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Writing as a C-U physician born and raised in Danville, I feel compelled to share my observations about the health effects of climate change with others in East Central Illinois.

First of all, climate change is a paramount threat to human health. If not contained, climate change stands to outrank all other health problems in importance, with the possible exception of nuclear war. Unfortunately, we doctors and nurses are not able to solve climate-change problems through our skills as health care providers. We recognize that climate change can only be prevented by people making lifestyle changes that minimize human impact on the environment, temperature rise in particular.

Climate change is causing weather extremes such as wildfires, tornadoes, record-

high temperatures and record-low water levels, all of which are now common. Fluctuating water levels in Lake Michigan threaten to affect Chicago’s future. Haze and smoke from historic fires in the west are clouding our skies. We only have a few years left to act if we are to affect change.

The just-released United Nations Climate Report makes it clear we need to halt further global warming now. This trusted institution is warning us that we are at “code red” for humanity, which is the highest level of alert.

To stop global warming, we must eliminate greenhouse-gas emissions. In 2020, the generation of electricity accounted for one-fourth of U.S. greenhouse-gas emissions via burning of coal and methane emissions from natural-gas use. It is clear that eliminating coal and natural gas as fuels for power generation is essential for minimizing greenhouse-gas levels.

When humans inhale air contaminated with coal and natural-gas emissions, they take into their lungs dangerous pollutants that affect health and well-being. Among these effects are increased rates of asthma and chronic obstructive pulmonary disease due to nitrogen oxides, ozone and particulate matter; lung cancer due to particulates, hydrocarbons and other pollutants; heart attacks and arrhythmias due to nitrogen dioxide and particulates; and neurological problems due to mercury.

The transition from greenhouse-gas-emitting power generation to clean-energy production via solar, wind, geothermal, hydroelectric and biomass is already occurring. However, market forces alone are slow and unable to respond quickly enough to the onslaught of climate change.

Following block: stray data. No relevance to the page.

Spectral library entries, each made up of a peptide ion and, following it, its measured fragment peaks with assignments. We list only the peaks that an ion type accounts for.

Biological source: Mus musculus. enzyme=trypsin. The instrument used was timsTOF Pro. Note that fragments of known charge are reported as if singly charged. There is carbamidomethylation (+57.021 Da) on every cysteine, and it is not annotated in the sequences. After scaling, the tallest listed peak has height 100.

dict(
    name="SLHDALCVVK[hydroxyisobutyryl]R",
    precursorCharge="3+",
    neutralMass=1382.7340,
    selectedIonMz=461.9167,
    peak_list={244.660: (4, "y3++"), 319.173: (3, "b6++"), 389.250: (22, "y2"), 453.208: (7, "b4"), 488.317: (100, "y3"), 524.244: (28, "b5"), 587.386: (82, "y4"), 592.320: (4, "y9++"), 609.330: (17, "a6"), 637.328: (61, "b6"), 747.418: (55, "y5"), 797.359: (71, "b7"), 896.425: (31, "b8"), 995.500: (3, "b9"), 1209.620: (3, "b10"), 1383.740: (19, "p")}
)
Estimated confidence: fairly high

An example of this slow response in Illinois is the continued operation of the Prairie State Energy Campus. As Illinois’ largest coal plant, it is the largest single source of carbon dioxide in the state and among the top 10 in the U.S. It also emits large amounts of dangerous pollutants such as those named above.

Given the slowness of market forces and the urgency of addressing climate change, we must consider additional remedies. In Illinois, the General Assembly has the opportunity to pass important energy legislation that promotes rapid transition away from fossil-fuel use along with other important measures; as citizens of Illinois, we have an imminent opportunity to expedite this clean-energy transition by urging passage of this bill, Gov. J.B. Pritzker’s Clean Energy and Climate Bill.

It provides for the following:

  • Phases out coal use for electricity generation by 2035 and natural gas by 2045.
  • Provides funds to train workers to enter new clean-
  • energy jobs.
  • Supports communities affected by the closure of fossil-fuel facilities.
  • Provides funds to encourage electric vehicles and solar-panel use.

All of these provisions will help hasten our transition to a clean-energy future.

This week’s United Nations report concludes that we humans have altered our environment at an unprecedented pace and risk catastrophic impacts in the absence of greenhouse-gas reduction. If we are to continue to live as we are accustomed, we must embrace the changes necessary to limit goal warming.

U.N. Secretary General Antonio Guterres could not be more clear when he stated, “There is no time for delay and no room for excuses.”

I encourage readers to immediately contact their state legislators. In Champaign and Vermilion counties, call state Sen. Scott Bennett, D-Champaign, at 217-355-5252 or email him at senatorscott Tell him your concerns about global warming and climate change and urge him to support Pritzker’s comprehensive clean-energy bill, which will phase out coal by 2035 and natural gas by 2045, including the Prairie State plant.

Dr. David M. Main is a physician of pulmonary medicine at Carle Foundation Hospital in Urbana.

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